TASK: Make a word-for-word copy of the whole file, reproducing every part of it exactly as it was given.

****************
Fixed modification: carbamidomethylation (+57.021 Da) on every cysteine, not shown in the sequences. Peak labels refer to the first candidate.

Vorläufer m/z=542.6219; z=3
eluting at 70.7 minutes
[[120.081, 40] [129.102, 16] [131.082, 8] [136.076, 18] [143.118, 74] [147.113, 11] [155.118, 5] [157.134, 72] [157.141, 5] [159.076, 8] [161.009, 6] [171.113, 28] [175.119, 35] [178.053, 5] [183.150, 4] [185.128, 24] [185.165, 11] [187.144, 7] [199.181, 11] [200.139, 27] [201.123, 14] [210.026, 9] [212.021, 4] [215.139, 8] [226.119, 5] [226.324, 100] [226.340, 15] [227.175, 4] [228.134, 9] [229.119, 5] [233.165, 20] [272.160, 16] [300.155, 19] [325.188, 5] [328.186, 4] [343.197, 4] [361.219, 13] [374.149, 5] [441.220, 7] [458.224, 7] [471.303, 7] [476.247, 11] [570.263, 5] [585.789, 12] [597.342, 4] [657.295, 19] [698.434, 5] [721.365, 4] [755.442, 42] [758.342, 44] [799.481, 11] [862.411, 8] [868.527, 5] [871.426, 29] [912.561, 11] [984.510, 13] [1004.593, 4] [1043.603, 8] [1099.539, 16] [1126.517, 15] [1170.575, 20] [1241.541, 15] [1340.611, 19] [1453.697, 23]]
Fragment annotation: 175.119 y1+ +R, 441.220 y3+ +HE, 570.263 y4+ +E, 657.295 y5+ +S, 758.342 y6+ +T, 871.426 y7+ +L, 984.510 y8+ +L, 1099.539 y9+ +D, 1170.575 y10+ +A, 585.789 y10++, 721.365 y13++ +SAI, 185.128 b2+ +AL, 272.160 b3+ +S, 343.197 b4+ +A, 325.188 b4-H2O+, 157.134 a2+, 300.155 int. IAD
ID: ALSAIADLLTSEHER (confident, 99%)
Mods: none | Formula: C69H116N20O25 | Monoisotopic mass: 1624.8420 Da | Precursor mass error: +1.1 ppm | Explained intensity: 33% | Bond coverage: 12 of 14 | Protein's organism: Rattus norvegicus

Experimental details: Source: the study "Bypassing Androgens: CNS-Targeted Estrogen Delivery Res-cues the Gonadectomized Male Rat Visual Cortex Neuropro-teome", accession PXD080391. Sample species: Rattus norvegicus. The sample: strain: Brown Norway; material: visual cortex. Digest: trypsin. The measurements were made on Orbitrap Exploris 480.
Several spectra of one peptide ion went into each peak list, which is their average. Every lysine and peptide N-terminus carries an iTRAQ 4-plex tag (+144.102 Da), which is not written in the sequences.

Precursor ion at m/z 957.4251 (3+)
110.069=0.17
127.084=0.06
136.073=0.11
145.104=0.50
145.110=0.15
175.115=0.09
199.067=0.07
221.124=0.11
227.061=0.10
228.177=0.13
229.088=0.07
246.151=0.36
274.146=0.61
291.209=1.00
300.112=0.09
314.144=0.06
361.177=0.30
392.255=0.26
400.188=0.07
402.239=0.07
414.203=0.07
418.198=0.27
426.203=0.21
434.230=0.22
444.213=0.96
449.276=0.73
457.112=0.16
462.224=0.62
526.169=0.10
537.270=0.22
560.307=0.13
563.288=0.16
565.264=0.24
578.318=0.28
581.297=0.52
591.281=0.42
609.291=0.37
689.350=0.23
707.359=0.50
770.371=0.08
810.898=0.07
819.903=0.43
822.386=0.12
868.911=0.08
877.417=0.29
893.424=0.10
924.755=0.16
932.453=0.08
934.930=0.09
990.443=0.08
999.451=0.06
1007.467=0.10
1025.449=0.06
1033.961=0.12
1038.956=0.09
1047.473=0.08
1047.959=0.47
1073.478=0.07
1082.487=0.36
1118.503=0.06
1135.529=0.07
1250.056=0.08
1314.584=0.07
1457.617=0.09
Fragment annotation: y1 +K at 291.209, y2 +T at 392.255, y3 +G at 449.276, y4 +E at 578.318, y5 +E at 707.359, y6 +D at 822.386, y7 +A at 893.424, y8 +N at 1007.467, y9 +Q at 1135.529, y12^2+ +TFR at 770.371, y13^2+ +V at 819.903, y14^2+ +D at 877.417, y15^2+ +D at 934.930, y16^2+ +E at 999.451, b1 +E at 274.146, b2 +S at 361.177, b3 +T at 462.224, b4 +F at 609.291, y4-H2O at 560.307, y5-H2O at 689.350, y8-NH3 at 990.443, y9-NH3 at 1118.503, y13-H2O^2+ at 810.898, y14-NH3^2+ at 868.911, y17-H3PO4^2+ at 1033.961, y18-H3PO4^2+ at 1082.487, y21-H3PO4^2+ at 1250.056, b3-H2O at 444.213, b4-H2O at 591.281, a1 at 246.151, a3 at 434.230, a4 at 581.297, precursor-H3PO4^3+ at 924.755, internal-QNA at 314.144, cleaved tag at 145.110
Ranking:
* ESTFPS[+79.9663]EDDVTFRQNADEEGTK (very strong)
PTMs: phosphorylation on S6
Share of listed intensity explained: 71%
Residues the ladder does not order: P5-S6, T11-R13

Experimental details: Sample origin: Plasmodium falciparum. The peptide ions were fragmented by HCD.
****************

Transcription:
Fixed modification: carbamidomethylation (+57.021 Da) on every cysteine, not shown in the sequences. Peak labels refer to the first candidate.

Vorläufer m/z=542.6219; z=3
eluting at 70.7 minutes
[[120.081, 40] [129.102, 16] [131.082, 8] [136.076, 18] [143.118, 74] [147.113, 11] [155.118, 5] [157.134, 72] [157.141, 5] [159.076, 8] [161.009, 6] [171.113, 28] [175.119, 35] [178.053, 5] [183.150, 4] [185.128, 24] [185.165, 11] [187.144, 7] [199.181, 11] [200.139, 27] [201.123, 14] [210.026, 9] [212.021, 4] [215.139, 8] [226.119, 5] [226.324, 100] [226.340, 15] [227.175, 4] [228.134, 9] [229.119, 5] [233.165, 20] [272.160, 16] [300.155, 19] [325.188, 5] [328.186, 4] [343.197, 4] [361.219, 13] [374.149, 5] [441.220, 7] [458.224, 7] [471.303, 7] [476.247, 11] [570.263, 5] [585.789, 12] [597.342, 4] [657.295, 19] [698.434, 5] [721.365, 4] [755.442, 42] [758.342, 44] [799.481, 11] [862.411, 8] [868.527, 5] [871.426, 29] [912.561, 11] [984.510, 13] [1004.593, 4] [1043.603, 8] [1099.539, 16] [1126.517, 15] [1170.575, 20] [1241.541, 15] [1340.611, 19] [1453.697, 23]]
Fragment annotation: 175.119 y1+ +R, 441.220 y3+ +HE, 570.263 y4+ +E, 657.295 y5+ +S, 758.342 y6+ +T, 871.426 y7+ +L, 984.510 y8+ +L, 1099.539 y9+ +D, 1170.575 y10+ +A, 585.789 y10++, 721.365 y13++ +SAI, 185.128 b2+ +AL, 272.160 b3+ +S, 343.197 b4+ +A, 325.188 b4-H2O+, 157.134 a2+, 300.155 int. IAD
ID: ALSAIADLLTSEHER (confident, 99%)
Mods: none | Formula: C69H116N20O25 | Monoisotopic mass: 1624.8420 Da | Precursor mass error: +1.1 ppm | Explained intensity: 33% | Bond coverage: 12 of 14 | Protein's organism: Rattus norvegicus

Experimental details: Source: the study "Bypassing Androgens: CNS-Targeted Estrogen Delivery Res-cues the Gonadectomized Male Rat Visual Cortex Neuropro-teome", accession PXD080391. Sample species: Rattus norvegicus. The sample: strain: Brown Norway; material: visual cortex. Digest: trypsin. The measurements were made on Orbitrap Exploris 480.
Several spectra of one peptide ion went into each peak list, which is their average. Every lysine and peptide N-terminus carries an iTRAQ 4-plex tag (+144.102 Da), which is not written in the sequences.

Precursor ion at m/z 957.4251 (3+)
110.069=0.17
127.084=0.06
136.073=0.11
145.104=0.50
145.110=0.15
175.115=0.09
199.067=0.07
221.124=0.11
227.061=0.10
228.177=0.13
229.088=0.07
246.151=0.36
274.146=0.61
291.209=1.00
300.112=0.09
314.144=0.06
361.177=0.30
392.255=0.26
400.188=0.07
402.239=0.07
414.203=0.07
418.198=0.27
426.203=0.21
434.230=0.22
444.213=0.96
449.276=0.73
457.112=0.16
462.224=0.62
526.169=0.10
537.270=0.22
560.307=0.13
563.288=0.16
565.264=0.24
578.318=0.28
581.297=0.52
591.281=0.42
609.291=0.37
689.350=0.23
707.359=0.50
770.371=0.08
810.898=0.07
819.903=0.43
822.386=0.12
868.911=0.08
877.417=0.29
893.424=0.10
924.755=0.16
932.453=0.08
934.930=0.09
990.443=0.08
999.451=0.06
1007.467=0.10
1025.449=0.06
1033.961=0.12
1038.956=0.09
1047.473=0.08
1047.959=0.47
1073.478=0.07
1082.487=0.36
1118.503=0.06
1135.529=0.07
1250.056=0.08
1314.584=0.07
1457.617=0.09
Fragment annotation: y1 +K at 291.209, y2 +T at 392.255, y3 +G at 449.276, y4 +E at 578.318, y5 +E at 707.359, y6 +D at 822.386, y7 +A at 893.424, y8 +N at 1007.467, y9 +Q at 1135.529, y12^2+ +TFR at 770.371, y13^2+ +V at 819.903, y14^2+ +D at 877.417, y15^2+ +D at 934.930, y16^2+ +E at 999.451, b1 +E at 274.146, b2 +S at 361.177, b3 +T at 462.224, b4 +F at 609.291, y4-H2O at 560.307, y5-H2O at 689.350, y8-NH3 at 990.443, y9-NH3 at 1118.503, y13-H2O^2+ at 810.898, y14-NH3^2+ at 868.911, y17-H3PO4^2+ at 1033.961, y18-H3PO4^2+ at 1082.487, y21-H3PO4^2+ at 1250.056, b3-H2O at 444.213, b4-H2O at 591.281, a1 at 246.151, a3 at 434.230, a4 at 581.297, precursor-H3PO4^3+ at 924.755, internal-QNA at 314.144, cleaved tag at 145.110
Ranking:
* ESTFPS[+79.9663]EDDVTFRQNADEEGTK (very strong)
PTMs: phosphorylation on S6
Share of listed intensity explained: 71%
Residues the ladder does not order: P5-S6, T11-R13

Experimental details: Sample origin: Plasmodium falciparum. The peptide ions were fragmented by HCD.